A disclaimer: this set is from my collection but are official Air Force Flight Test Center photos. The AFFTC reference numbers are on the images. When I moved from the F-16XL Combined Test Force (CTF) in 1984 to the 6512th Test Squadron (Test Ops), there were two clean-outs taking place. The A-10 CTF was closing, in part to make room for the Advanced Tactical Fighter CTF, the YF-22/YF-23 competition, and because A-10 development flight test was pretty much coming to an end. A quarter mile away, Test Ops was making room to accept the two remaining A-10 test programs that had to be completed before the last of the Hogs were traded to Eglin in exchange for a couple of A-7Ds. The Hog trade was a logistic consideration to consolidate A-10 test operations at Eglin with the 3246th Test Wing, while consolidating A-7D test support operations at Edwards with the 6510TW. A-7D testing was rarely required at this point in the SLUFF's life cycle, but the SLUFF was still a valued support aircraft and part of the USAF Test Pilot School curriculum as a systems bird and spin instruction airframe. At the A-10 building, we were told to throw out anything that we didn't want - apparently the engineers and history office had already picked over the vacating offices. I found these pictures in the back of a desk drawer. At Test Ops, in closing a door that had apparently been propped open for 25 years, on the back of the door was a map showing all the X-15 emergency landing sites from Utah down to Southern California, with appropriate notes. I don't know what I was doing that was so important, but I made a mental note to come back to save the map for myself. When I got back about 30 minutes later it was GONE! Of course no one knew what I was on about when I asked where the map went - "Map? What map?" Pulling of hair, rending of flight suit - you get the idea... Anyway, the pics. One from 1979, the rest from 1980. Icing tests of what I am quite sure is Full-Scale Development (FSD) jet, s/n 73-1667. This is the 1979 picture. Note the camera mounted on the right wing tip. I think it is focused on the right engine intake. The orange outline of the access panel aft of the cockpit indicates special test instrumentation is located there. There is also a non-standard outlet mounted proud of the panel. Several ice measuring probes are visible on the aircraft nose, the landing gear sponson, the wing leading edge, and at the front of the Pave Penny shape. As usual, the water from the icing tanker has yellow dye for in-flight visualization. Into 1980... Wing-tip camera removed. With A-37B chase, showing the typical icing test set-up. Approaching the icing rig at the end of the tanker boom. Some ice build-up Probably near the limit for ice on the wing leading edge. The little orange rectangles are the attachment points for the ice probes. Often published October 1975 photo of three FSD jets with the two YA-10 prototypes at the back. That's '667 up front. Behind her is '666, later to become one of my test jets for Nitramine ammunition trials and terrain avoidance system tests. The next, with the "1" on the tail is '664, eventually modified to the two-seat Night/Adverse Weather configuration. then 71-1370 and 71-1369. Thanks for looking, Sven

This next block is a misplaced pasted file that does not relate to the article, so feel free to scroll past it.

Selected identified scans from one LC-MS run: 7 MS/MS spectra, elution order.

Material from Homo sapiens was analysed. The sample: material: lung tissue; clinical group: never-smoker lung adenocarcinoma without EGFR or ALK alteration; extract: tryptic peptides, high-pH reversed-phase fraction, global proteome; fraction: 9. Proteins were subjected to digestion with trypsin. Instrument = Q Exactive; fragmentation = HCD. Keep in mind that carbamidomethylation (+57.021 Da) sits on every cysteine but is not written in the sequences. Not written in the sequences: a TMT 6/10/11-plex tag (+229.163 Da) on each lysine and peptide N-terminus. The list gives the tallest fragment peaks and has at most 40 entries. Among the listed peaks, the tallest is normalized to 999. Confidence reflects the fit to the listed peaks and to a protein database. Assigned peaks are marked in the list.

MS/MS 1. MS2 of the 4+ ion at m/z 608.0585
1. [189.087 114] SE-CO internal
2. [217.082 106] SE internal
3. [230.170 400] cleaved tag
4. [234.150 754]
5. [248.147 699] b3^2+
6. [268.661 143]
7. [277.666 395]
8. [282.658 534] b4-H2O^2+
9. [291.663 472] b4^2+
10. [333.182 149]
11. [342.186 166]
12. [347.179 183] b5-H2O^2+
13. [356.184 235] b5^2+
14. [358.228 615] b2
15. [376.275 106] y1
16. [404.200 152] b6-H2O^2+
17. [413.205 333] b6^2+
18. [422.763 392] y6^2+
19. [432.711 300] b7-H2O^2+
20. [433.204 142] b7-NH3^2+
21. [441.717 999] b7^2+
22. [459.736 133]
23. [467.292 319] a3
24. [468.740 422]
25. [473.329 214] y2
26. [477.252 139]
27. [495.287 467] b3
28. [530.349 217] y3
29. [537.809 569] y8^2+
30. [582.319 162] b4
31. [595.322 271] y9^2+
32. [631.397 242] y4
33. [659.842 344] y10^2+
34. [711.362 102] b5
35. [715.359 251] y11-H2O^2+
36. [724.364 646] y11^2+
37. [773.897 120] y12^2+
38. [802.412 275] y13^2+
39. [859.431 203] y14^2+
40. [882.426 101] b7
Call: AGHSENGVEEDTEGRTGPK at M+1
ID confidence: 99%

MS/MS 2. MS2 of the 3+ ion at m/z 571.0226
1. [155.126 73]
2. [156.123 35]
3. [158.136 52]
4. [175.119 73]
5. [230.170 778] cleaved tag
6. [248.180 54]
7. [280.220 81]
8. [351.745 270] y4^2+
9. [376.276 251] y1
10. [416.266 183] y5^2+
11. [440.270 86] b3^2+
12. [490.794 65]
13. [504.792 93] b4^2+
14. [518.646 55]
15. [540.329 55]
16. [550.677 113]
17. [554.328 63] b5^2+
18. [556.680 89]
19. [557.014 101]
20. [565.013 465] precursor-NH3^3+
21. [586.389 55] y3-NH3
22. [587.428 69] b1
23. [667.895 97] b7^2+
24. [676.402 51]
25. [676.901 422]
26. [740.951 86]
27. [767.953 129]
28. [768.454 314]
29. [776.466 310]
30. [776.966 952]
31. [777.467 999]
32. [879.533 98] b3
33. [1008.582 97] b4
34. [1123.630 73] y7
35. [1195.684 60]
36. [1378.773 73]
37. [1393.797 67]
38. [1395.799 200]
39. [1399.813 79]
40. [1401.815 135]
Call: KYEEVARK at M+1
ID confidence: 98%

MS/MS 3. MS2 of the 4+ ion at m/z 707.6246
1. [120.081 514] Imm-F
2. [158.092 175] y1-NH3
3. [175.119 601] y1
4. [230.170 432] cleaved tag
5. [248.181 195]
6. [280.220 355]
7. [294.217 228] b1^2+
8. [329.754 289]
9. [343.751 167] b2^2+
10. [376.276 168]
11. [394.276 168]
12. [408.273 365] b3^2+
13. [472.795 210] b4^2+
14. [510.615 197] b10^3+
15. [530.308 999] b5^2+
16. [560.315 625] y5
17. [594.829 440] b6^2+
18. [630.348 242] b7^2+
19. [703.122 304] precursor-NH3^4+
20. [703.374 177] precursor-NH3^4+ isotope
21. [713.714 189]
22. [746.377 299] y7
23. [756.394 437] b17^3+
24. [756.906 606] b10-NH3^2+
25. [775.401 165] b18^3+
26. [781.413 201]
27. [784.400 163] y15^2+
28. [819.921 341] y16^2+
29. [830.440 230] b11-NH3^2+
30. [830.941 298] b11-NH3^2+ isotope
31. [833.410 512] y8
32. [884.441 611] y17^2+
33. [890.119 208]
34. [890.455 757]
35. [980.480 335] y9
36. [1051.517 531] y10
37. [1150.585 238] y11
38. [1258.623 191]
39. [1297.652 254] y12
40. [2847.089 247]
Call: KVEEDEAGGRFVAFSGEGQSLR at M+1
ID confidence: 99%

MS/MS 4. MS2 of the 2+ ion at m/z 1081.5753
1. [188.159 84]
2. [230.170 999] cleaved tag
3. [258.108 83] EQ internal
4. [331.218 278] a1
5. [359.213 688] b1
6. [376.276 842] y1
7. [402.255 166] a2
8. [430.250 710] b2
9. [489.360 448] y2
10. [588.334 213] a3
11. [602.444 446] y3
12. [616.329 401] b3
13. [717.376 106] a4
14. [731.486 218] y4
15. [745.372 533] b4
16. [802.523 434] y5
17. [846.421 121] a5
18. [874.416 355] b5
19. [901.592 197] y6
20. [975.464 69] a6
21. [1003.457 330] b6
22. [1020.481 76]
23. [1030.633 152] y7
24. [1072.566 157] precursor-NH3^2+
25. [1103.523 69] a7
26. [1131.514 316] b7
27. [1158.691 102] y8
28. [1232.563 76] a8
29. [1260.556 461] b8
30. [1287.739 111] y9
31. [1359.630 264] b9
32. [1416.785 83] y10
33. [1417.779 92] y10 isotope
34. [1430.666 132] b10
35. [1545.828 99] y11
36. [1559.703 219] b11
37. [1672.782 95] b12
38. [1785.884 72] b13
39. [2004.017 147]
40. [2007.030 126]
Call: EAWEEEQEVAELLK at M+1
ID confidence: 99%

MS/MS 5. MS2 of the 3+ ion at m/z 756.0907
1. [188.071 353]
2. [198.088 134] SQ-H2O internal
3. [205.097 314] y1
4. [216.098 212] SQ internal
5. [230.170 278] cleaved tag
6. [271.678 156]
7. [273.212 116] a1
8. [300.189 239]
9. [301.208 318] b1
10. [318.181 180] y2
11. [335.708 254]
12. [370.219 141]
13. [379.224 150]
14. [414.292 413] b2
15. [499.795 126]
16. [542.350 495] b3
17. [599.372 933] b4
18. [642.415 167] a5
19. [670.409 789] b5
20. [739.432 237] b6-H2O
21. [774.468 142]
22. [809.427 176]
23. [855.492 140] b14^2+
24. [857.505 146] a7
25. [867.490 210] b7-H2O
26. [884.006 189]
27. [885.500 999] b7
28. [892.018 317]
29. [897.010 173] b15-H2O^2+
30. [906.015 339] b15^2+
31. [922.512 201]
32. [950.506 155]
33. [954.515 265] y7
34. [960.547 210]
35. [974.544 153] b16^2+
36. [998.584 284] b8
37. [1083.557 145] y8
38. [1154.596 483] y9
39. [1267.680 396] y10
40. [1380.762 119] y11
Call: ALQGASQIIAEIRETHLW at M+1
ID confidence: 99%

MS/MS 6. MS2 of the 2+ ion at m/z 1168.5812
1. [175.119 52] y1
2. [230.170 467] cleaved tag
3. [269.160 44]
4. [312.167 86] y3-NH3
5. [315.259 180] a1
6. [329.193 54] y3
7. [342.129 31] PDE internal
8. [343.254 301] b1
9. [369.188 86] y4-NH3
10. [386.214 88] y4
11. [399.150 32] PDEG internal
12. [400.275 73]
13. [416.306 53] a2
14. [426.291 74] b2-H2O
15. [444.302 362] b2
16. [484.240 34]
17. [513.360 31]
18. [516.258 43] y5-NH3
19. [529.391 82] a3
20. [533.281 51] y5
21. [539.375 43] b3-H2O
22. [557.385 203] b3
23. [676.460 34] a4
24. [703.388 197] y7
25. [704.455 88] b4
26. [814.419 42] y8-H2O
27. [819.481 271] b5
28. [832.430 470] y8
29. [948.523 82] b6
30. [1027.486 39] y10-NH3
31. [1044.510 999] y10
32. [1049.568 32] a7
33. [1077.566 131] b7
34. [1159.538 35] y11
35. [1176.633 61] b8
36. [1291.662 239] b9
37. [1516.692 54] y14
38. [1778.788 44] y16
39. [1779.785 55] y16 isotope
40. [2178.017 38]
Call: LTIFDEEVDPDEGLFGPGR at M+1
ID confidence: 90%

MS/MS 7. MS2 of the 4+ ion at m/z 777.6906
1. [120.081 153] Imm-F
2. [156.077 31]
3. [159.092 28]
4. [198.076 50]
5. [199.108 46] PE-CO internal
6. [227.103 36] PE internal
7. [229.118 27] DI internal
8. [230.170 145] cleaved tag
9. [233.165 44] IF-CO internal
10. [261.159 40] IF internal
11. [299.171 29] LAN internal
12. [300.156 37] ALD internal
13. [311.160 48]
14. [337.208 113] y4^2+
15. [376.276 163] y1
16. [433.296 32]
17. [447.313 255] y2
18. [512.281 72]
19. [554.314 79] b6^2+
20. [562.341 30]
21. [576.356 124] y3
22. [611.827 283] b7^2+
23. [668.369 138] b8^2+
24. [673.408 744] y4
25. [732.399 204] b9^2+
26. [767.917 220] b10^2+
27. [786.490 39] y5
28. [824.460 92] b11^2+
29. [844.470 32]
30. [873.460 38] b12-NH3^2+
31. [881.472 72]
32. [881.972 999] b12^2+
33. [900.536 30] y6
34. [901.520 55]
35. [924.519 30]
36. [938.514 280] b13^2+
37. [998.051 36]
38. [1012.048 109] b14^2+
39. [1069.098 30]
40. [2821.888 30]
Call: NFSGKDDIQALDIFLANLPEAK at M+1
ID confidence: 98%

×